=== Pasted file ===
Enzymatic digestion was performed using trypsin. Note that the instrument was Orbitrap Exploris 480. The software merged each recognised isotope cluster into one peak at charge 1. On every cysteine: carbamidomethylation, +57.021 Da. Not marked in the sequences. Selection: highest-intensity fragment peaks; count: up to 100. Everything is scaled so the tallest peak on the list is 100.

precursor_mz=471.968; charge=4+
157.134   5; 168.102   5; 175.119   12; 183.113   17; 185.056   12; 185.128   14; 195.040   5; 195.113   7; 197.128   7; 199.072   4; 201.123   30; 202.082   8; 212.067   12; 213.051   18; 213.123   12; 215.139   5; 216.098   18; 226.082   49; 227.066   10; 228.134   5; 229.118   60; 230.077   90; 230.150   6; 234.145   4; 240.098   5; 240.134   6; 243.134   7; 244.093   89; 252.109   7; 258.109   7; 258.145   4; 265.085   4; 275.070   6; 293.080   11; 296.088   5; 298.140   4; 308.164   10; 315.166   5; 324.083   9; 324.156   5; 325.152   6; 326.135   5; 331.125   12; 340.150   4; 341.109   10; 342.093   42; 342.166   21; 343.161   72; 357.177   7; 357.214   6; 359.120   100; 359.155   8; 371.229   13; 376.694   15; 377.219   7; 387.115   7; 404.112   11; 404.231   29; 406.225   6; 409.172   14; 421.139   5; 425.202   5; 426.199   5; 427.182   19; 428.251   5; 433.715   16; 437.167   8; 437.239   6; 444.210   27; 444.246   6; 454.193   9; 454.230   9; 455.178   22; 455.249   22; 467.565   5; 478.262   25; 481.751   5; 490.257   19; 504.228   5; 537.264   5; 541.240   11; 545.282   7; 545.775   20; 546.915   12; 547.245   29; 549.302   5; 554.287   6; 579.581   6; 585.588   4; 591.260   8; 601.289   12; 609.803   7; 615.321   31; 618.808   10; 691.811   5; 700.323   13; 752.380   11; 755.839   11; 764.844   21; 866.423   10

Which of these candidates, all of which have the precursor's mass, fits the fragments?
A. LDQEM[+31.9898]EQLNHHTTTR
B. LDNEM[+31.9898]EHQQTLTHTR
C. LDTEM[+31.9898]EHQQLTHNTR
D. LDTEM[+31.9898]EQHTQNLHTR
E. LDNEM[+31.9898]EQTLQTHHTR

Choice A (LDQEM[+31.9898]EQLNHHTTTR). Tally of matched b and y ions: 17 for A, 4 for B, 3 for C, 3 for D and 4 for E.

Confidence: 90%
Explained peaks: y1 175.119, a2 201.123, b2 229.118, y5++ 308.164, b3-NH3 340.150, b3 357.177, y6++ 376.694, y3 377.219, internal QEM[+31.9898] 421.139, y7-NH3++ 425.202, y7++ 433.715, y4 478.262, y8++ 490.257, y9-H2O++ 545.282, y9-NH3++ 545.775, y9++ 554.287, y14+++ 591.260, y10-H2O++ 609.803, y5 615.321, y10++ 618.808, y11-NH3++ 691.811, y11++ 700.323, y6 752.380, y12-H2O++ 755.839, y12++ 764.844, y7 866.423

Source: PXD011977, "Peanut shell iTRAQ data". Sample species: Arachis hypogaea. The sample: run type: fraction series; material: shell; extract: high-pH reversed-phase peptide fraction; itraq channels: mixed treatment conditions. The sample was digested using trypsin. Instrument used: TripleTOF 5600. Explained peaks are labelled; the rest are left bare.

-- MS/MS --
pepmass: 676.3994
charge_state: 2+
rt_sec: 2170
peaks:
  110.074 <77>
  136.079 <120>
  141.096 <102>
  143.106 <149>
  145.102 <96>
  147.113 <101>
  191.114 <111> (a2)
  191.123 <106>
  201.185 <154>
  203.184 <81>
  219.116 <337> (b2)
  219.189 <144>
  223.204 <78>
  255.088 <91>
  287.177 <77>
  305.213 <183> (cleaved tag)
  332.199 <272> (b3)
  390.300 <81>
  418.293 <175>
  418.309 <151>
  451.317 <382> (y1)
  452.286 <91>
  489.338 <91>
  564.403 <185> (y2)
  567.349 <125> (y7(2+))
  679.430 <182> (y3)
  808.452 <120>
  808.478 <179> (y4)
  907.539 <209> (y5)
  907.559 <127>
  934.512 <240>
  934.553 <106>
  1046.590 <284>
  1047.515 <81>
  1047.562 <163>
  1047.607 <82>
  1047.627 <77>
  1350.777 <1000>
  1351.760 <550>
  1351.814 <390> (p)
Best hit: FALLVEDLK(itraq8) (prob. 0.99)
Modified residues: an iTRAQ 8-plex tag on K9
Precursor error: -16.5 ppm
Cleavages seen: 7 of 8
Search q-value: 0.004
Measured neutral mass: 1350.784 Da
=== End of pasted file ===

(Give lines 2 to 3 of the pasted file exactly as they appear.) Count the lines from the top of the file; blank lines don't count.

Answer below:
precursor_mz=471.968; charge=4+
157.134   5; 168.102   5; 175.119   12; 183.113   17; 185.056   12; 185.128   14; 195.040   5; 195.113   7; 197.128   7; 199.072   4; 201.123   30; 202.082   8; 212.067   12; 213.051   18; 213.123   12; 215.139   5; 216.098   18; 226.082   49; 227.066   10; 228.134   5; 229.118   60; 230.077   90; 230.150   6; 234.145   4; 240.098   5; 240.134   6; 243.134   7; 244.093   89; 252.109   7; 258.109   7; 258.145   4; 265.085   4; 275.070   6; 293.080   11; 296.088   5; 298.140   4; 308.164   10; 315.166   5; 324.083   9; 324.156   5; 325.152   6; 326.135   5; 331.125   12; 340.150   4; 341.109   10; 342.093   42; 342.166   21; 343.161   72; 357.177   7; 357.214   6; 359.120   100; 359.155   8; 371.229   13; 376.694   15; 377.219   7; 387.115   7; 404.112   11; 404.231   29; 406.225   6; 409.172   14; 421.139   5; 425.202   5; 426.199   5; 427.182   19; 428.251   5; 433.715   16; 437.167   8; 437.239   6; 444.210   27; 444.246   6; 454.193   9; 454.230   9; 455.178   22; 455.249   22; 467.565   5; 478.262   25; 481.751   5; 490.257   19; 504.228   5; 537.264   5; 541.240   11; 545.282   7; 545.775   20; 546.915   12; 547.245   29; 549.302   5; 554.287   6; 579.581   6; 585.588   4; 591.260   8; 601.289   12; 609.803   7; 615.321   31; 618.808   10; 691.811   5; 700.323   13; 752.380   11; 755.839   11; 764.844   21; 866.423   10